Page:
Here κ=µkz /qz +qz /(µkz ) for S-polarized and κ=εkz /qz +qz /(ε kz ) for P-polarized components with qz =(-)1/2. We neglect the contribution from reflection from the slab followed by back-reflection from the aperture. The spatial structure of the field at the output of the system is then found by the backward Fourier transformation. The input field E s,p (kx ,ky ,0) here is given by the field after the circular aperture in a perfectly-conducting infinitely-thin film positioned immediately before the slab. In the case of realistic (for example metallic) film of finite thickness, the diffraction will be more complicated due to various effects such as excitation of surface plasmons. However, for the realistic film parameters and wavelength in near IR or visible, coupling to the plasmons will be efficient only near the aperture. Thus, they will not significatly influence the field distribution after the film. The solution of the diffraction problem of a beam through a circular aperture with a diameter in the range of the wavelength , provides the diffracted field after the aperture E(kx ,ky ,0). The crucial point here is that in difference to the incoming beam before the aperture, E(kx ,ky ,0) contains propagating components as well as evanescent components, the latter of which can be amplified by the slab with the negative refraction index.
In Fig. 1(a) the surface I (red) represents the spatial transverse Fourier distribution after the aperture for a x-polarized input beam with parameters as given in the caption, where weak evanescent components at the level 10-2 can be seen for k ⊥~2.0k 0. During the transmission through the slab the evanescent components are strongly amplified. Though the thickness of the slab in this case is only 0.5λ, the amplification of the field for k ⊥=3k 0 is around 104, which explains the appearance of the ‘ring’ of the amplified components around k ⊥=3.5k 0. The corresponding transverse spatial distribution of the energy density including the longitudinal component with a strongly focused peak (superfocusing) is illustrated by Fig. 1(b). The FWHM of this peak is 0.15λ/0.12λ in the x/y direction, respectively; the difference arises due to difference in diffraction and transmission for the different vector components of the field. The dependence of the output FWHM on the slab thickness is presented in Fig. 1(c) by solid (green) and open (magenta) points for ε=µ=-1-0.0001(i+1) and ε=µ=-1-0.01(i+1), respectively. The deviations of ε and µ from the optimum value -1 limit the superfocusing (cf. Ref. ). The existence of an optimum slab thickness [minima of curves in Fig. 1(c)] is caused by the fact that the increasing amplification of evanescent components with larger slab thickness is counteracted by the decrease of the transmission coefficients due to the deviations from ideal value of ε=µ=-1. For the higher level of deviations 10-2, the optimum FWHM at the output are 0.23λ/0.33λ, which is still below the diffraction limit.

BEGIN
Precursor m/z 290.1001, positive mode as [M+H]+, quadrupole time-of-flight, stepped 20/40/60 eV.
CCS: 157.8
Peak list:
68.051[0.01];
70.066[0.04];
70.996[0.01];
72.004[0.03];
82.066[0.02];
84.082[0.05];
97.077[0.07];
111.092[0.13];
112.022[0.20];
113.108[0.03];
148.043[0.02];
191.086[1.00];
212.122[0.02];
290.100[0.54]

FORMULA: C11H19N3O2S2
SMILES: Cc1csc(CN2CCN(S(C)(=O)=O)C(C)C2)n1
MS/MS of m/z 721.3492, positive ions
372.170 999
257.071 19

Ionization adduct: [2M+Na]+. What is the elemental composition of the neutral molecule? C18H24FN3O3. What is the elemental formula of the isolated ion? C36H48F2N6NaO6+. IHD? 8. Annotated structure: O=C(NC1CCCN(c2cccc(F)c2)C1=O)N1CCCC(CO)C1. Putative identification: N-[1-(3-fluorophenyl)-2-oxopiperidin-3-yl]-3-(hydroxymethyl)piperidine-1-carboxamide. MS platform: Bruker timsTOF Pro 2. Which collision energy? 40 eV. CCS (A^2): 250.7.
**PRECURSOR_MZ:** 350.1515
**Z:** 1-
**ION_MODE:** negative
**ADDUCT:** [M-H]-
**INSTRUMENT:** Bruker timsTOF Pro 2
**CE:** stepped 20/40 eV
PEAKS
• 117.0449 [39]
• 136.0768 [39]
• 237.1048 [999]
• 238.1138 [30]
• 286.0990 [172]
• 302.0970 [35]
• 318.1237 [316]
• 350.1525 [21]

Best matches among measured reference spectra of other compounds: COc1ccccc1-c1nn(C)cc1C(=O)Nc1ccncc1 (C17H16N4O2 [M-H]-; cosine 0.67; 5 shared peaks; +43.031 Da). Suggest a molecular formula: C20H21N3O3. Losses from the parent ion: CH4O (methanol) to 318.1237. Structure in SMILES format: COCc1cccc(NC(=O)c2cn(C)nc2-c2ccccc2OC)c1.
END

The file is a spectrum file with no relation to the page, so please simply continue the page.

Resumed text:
To explore the phenomenon of beam superfocusing in a real physical system, we now study this effect in one transverse direction by a two-dimensional (2D) photonic crystal. For certain design parameters and below the bandgap edge strongly modulated photonic crystals behave as a material having an effective negative refraction index . Evanescent components are amplified in such photonic crystals analogous to the effective medium model. Besides it was shown that the amplification of evanescent waves in PCs can also be achieved for regions with an effective positive refraction index due to resonant coupling with bound photon modes, which has been denoted as all-angle negative refraction . Here we will consider both superfocusing in a PC with an effective negative refractive index as well as in regions with all-angle negative refraction. The 1D aperture is considered infinitely thin and ideally-absorbing in this case. The propagation of the TE-polarized beam through the 2D PC is calculated by the corrected plane-wave expansion method (see e.g. Ref. ), with Bragg orders up to 20 included into the calculation. Due to the significant contrast of the dielectric permittivity, a large number of the plane-wave coefficients (~104) has been used. First we consider a rods-in-air structure with a periodic arrangement of silicon rods (with ε=12+0.01i) with diameter 0.7a where a is the lattice constant. This PC possess a negative refractive index for frequencies around ω=0.56×2π c/a . The transfer function into the forward direction (0th Bragg order) is presented in Fig. 2(a), and the amplitude of the Fourier components after the slab is presented by the solid (red) curve in Fig. 2(b). As can be seen, evanescent components with kx >k 0 are strongly amplified, and play a crucial role in the formation of the focused spot. The phase of the Fourier-transformed field [dashed (green) curve in Fig. 2(b)] shows large changes in the whole presented k-range, however it only weakly varies inside the range with a large Fourier amplitude. Therefore the superposition of all Fourier components is mainly constructive. The spatial transverse field structure is presented in Fig. 2(c) by the distribution of the |Hz |2 component of the field (relative to the input field). The field at the output is weaker than at the input, because of the reflection at the slab interfaces caused by the refractive index contrast. The FWHM is 0.25λ in this case, however there exist a modulated broader background, and in Fig. 2(d) it is shown that the range of the aperture diameters for superfocusing is very narrow.